You are hereSkip Navigation Links

SECTION 2: About the Independent Clinical Review Process

This section provides key information about the ICR including, but not limited to, the goal of the process, its scope, the method used to conduct reviews, and timelines. It offers a concise snapshot of the process. A more detailed overview of the stages and key roles in the process can be found in section 3, Overview of the Independent Clinical Review Process.

Goal

The ICR offers families and their children the opportunity to have key components of their OAP Behaviour Plan reviewed by a team of independent Clinical Reviewers.

Scope

The key components of an OAP Behaviour Plan that can be reviewed, as outlined in the OAP Clinical Framework, are:

  1. Domain(s) to be addressed;
  2. Skill(s) to be increased;
  3. Behaviour(s) to be decreased;
  4. Planned intervention approach, including intensity and duration; and,
  5. Behaviour goal(s).

Families can request a review of one or more of these key components of an OAP Behaviour Plan.

The ICR is not a second opinion, and does not involve a clinical re-assessment of a child in or entering the OAP. Concerns about how a Behaviour Plan has been implemented or reviews of funding allocation decisions are out of scope for this review process.

Method

As a prerequisite to the ICR process, families who are dissatisfied with their child’s OAP Behaviour Plan must notify their Direct Service Option (DSO) or Direct Funding Option (DFO) OAP service provider. The provider must work with the family through their internal review process to try to resolve any differences in perspective. If the family remains dissatisfied with the outcome of the OAP provider’s internal review, they can request a review of their child’s OAP Behaviour Plan through the ICR.

The ICR is a paper-based review of key components of a child’s OAP Behaviour Plan, conducted by two clinicians, based on case file materials. The Clinical Reviewers are provided with the perspective of the family requesting the review, giving them invaluable context for the review.

Case File Materials

Case files contain all the relevant materials related to a child in the OAP. A comprehensive case file will contain materials that are both clinical and non-clinical in nature. Decisions rendered by the ICR stem from a thorough review of a child’s case file materials by Clinical Reviewers.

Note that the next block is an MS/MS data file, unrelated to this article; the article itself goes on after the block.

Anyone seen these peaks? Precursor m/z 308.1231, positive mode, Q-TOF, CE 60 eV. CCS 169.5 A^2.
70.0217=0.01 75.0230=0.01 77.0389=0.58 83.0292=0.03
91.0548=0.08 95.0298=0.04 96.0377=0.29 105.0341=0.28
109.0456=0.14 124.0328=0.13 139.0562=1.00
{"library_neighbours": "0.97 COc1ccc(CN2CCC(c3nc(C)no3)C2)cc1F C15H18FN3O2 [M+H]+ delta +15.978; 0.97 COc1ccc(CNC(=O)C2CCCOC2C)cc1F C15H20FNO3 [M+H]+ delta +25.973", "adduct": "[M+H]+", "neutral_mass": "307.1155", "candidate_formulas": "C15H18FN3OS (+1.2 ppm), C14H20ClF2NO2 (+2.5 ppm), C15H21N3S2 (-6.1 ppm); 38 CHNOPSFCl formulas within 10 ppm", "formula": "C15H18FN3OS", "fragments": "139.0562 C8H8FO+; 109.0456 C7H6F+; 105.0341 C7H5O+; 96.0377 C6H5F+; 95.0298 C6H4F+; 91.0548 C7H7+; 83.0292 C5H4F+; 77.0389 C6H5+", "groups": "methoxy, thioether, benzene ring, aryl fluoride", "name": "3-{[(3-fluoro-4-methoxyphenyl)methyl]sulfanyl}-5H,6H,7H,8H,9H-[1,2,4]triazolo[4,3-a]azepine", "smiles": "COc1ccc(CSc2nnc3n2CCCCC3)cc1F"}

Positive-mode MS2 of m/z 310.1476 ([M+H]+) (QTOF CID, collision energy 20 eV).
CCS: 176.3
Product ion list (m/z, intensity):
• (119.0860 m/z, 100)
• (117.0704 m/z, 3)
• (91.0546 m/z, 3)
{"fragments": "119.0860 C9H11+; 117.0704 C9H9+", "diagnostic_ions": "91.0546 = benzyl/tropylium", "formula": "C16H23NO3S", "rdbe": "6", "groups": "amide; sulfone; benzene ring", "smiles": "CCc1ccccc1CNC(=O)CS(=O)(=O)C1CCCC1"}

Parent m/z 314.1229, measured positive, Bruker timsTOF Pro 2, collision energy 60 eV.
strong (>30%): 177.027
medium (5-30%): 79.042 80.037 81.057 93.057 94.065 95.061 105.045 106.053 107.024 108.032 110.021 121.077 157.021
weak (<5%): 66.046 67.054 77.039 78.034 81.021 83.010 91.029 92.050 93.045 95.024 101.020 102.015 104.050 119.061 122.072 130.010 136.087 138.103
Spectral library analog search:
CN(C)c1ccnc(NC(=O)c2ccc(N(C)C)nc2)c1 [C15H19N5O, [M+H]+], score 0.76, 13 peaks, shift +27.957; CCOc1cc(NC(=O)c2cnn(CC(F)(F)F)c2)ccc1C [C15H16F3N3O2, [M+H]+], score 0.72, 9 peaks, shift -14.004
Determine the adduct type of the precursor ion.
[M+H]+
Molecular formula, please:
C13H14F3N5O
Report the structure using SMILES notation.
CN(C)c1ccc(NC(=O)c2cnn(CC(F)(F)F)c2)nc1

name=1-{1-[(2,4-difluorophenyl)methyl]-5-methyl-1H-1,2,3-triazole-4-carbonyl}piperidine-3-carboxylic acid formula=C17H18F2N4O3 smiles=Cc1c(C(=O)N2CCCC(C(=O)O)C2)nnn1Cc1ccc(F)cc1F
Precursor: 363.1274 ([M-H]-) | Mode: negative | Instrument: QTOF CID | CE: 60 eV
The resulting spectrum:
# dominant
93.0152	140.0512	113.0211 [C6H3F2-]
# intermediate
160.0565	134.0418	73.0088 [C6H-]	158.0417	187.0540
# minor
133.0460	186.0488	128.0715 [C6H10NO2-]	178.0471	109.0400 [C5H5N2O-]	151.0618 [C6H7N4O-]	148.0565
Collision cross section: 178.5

For the purposes of the ICR process, all case file materials should include, but not be limited to, the following information:

Key Parties in the ICR

The role of key parties in the ICR includes:

Overview of the Review Committee

Review Committee Members # Assigned per Review Committee Qualifications Role in the Review Process
A. Family Representative 1 member
  • Parent, guardian or primary caregiver of a child with ASD.
  • Familiar with autism services for children and youth in Ontario.
  • Helps to provide a clear understanding of the family’s and child’s perspectives in the review process.
B. Clinical Reviewers 2 members: 1 Board Certified Behaviour Analyst; and 1 Psychologist/ psychological associate
  • Must meet the required qualifications for a Clinical Supervisor in the OAP or be working towards achieving them.
  • Familiar with autism services for children and youth in Ontario.
  • Responsible for the clinical review of the case file and decision-making.

A. The Family Representative
Family Representatives are parents, guardians or primary caregivers of children with ASD, who are hired and trained by the ICR Coordinator to help communicate families’ perspectives about their children’s OAP Behaviour Plans to the review committee. Each family in the review process is assigned a Family Representative.

As a member of the Review Committee, the role of the Family Representative is to have a conversation with the family about their concerns, and to help ensure that the family’s and child’s perspectives are accurately presented to the Clinical Reviewers responsible for making a decision. They are not involved in the clinical review of the child’s case file, or making the ICR decision, and they do not play an advocacy role for families or their children in the review process.